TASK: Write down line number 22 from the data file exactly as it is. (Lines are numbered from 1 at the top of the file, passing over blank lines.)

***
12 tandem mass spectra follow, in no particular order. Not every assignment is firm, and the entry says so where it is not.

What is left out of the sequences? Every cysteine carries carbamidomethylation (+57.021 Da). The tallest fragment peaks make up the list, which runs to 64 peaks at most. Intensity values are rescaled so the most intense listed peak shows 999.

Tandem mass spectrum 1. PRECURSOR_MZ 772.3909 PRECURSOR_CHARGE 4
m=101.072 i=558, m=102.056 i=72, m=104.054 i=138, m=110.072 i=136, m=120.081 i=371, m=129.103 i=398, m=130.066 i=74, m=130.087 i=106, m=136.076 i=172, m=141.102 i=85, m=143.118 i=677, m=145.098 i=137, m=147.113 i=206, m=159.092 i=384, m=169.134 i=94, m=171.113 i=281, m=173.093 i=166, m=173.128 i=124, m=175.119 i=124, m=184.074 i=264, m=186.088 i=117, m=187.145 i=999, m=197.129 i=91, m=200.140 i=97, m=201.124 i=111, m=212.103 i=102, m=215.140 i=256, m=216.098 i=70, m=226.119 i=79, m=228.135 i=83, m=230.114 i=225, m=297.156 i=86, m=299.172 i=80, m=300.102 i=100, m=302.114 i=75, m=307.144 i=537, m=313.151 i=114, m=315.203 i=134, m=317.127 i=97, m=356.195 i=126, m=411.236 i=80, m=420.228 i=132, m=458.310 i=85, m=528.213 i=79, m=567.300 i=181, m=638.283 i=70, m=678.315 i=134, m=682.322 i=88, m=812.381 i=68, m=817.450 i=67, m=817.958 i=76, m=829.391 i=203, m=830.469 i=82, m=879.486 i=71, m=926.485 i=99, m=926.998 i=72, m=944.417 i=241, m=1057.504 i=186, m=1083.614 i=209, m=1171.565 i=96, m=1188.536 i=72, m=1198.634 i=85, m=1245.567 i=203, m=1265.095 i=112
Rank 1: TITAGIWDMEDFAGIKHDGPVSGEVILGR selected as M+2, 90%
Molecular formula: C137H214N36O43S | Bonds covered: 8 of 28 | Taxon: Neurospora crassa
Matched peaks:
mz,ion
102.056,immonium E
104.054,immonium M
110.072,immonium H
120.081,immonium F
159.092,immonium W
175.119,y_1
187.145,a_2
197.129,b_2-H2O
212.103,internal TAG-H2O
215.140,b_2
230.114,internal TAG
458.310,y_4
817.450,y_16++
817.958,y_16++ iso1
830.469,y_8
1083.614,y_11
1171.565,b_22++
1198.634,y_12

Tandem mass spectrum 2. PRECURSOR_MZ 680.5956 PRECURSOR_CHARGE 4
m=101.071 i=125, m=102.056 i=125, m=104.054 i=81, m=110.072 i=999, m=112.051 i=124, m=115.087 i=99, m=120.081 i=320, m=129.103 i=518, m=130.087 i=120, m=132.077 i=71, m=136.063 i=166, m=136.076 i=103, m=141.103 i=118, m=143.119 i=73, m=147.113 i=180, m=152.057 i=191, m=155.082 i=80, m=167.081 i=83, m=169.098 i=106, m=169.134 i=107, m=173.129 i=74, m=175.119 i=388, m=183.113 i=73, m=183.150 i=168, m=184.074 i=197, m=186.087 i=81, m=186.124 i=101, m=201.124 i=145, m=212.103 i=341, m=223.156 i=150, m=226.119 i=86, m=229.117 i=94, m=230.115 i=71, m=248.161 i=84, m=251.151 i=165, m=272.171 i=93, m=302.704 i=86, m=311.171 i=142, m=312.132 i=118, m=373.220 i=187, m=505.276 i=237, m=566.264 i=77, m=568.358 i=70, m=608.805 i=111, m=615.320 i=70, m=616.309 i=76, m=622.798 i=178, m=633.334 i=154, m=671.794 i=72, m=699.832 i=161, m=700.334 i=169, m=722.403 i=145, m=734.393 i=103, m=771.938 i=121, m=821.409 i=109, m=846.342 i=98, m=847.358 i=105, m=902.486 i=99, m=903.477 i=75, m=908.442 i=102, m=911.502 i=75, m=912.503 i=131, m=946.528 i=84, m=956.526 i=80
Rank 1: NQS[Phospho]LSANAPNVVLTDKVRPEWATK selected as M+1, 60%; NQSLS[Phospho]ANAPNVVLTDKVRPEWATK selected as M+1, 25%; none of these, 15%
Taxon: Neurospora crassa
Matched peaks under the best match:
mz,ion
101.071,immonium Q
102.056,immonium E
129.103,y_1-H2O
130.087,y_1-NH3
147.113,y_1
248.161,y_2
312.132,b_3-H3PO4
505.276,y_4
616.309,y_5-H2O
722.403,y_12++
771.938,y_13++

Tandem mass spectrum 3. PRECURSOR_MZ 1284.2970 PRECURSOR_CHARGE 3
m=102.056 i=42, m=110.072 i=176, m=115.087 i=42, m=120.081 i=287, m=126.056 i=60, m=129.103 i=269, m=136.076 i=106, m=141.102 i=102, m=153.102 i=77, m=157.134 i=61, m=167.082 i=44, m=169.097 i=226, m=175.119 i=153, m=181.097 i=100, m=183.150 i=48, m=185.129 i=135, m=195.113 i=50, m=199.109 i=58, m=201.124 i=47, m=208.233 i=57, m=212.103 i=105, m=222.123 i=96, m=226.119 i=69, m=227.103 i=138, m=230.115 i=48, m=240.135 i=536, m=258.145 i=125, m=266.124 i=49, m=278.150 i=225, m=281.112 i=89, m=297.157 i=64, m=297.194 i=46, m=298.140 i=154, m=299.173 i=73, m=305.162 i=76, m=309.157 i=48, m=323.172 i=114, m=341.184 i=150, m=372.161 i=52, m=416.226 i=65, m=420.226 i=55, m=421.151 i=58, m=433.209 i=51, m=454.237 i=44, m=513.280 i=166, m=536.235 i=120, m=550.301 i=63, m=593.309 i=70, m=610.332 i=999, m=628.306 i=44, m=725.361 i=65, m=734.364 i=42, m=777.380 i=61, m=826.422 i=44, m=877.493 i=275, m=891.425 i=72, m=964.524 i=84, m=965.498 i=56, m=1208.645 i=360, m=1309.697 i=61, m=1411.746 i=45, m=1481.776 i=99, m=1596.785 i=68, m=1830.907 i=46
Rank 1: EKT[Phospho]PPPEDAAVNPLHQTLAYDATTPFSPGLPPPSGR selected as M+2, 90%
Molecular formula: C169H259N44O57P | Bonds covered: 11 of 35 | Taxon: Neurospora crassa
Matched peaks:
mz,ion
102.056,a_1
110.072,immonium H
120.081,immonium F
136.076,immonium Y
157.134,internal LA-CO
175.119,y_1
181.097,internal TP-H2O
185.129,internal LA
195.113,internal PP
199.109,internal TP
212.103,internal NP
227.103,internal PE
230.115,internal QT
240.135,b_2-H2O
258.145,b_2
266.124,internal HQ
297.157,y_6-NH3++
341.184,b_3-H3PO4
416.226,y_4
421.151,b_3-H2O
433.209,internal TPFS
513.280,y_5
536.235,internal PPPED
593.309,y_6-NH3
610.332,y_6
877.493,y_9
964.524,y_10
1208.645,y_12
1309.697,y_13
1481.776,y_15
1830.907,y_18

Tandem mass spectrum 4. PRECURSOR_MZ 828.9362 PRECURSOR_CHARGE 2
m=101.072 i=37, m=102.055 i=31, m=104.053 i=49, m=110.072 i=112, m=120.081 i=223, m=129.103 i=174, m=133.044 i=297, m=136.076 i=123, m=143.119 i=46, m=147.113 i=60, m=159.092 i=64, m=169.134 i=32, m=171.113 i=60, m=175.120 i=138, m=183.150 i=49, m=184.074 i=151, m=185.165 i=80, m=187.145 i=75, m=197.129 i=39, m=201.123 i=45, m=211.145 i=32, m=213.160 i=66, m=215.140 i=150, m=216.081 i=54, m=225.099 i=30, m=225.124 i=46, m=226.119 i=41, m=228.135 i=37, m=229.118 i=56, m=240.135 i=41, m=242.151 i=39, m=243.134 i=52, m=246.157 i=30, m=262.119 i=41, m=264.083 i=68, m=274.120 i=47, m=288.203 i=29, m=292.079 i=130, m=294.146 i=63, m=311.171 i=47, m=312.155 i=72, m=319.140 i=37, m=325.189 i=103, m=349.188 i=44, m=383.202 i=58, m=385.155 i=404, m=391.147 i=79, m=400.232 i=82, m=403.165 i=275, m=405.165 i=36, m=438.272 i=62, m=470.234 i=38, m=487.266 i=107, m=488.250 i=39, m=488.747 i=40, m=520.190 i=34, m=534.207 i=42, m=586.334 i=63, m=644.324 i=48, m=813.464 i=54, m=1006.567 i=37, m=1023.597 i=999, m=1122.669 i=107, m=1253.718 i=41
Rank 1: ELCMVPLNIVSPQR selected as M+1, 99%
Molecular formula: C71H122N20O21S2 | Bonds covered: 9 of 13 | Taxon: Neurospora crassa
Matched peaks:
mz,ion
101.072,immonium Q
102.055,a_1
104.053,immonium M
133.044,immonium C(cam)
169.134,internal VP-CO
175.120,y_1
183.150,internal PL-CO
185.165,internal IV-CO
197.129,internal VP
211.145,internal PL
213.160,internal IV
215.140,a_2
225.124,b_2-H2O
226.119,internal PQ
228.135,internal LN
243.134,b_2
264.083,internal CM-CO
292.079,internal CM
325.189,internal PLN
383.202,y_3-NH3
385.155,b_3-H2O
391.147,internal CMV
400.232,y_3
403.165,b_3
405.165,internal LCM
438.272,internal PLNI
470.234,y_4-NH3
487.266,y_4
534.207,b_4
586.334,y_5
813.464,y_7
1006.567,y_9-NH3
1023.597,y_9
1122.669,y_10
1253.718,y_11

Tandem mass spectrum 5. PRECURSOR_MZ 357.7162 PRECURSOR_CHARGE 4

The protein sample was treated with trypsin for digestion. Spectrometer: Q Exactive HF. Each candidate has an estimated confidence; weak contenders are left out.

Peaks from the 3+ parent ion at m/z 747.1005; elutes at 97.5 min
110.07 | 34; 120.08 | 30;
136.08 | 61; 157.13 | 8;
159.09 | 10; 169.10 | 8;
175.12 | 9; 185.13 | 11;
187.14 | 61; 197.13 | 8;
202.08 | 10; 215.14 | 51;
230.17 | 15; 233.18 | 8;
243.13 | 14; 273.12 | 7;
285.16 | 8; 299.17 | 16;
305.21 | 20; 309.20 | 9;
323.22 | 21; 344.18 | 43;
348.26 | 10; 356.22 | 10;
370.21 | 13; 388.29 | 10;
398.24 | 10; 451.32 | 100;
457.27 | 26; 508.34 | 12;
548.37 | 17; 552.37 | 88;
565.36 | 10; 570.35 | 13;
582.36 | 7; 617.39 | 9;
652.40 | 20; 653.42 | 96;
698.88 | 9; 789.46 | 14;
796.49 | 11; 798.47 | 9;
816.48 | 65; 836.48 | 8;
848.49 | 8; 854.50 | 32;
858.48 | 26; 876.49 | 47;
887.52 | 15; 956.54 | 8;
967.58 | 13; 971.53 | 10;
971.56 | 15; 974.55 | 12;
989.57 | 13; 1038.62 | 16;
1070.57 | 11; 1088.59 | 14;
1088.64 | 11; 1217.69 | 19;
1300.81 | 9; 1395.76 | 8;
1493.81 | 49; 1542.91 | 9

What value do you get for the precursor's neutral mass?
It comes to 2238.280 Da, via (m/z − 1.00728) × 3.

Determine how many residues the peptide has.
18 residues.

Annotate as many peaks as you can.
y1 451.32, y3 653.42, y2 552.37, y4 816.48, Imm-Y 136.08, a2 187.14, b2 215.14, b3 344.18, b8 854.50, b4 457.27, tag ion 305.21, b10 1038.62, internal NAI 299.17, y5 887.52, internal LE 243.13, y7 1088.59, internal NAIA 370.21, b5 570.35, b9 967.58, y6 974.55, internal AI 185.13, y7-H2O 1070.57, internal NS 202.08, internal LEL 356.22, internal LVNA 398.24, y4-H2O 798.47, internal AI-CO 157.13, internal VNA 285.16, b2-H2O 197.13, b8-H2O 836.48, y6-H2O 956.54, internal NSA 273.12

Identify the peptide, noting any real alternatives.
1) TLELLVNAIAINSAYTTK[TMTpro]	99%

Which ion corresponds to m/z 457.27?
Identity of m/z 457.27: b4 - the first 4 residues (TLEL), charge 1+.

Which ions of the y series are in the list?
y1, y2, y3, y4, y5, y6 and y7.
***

817.958,y_16++ iso1